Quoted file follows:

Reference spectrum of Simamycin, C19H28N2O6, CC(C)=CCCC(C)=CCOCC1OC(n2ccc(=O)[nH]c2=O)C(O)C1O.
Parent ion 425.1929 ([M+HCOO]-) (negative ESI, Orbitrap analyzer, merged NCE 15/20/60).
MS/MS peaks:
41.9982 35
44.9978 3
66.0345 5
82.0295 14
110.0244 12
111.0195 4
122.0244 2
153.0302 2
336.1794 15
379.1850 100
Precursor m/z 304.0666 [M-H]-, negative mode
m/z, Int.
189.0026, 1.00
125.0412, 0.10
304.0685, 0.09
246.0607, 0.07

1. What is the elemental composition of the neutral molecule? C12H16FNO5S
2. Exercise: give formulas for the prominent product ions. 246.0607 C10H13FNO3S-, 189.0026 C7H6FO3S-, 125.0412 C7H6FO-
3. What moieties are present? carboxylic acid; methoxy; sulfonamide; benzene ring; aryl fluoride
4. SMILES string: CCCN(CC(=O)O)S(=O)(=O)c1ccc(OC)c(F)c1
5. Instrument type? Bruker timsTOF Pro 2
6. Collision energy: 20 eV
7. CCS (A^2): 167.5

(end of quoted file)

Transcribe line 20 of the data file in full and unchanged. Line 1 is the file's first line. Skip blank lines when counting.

1. What is the elemental composition of the neutral molecule? C12H16FNO5S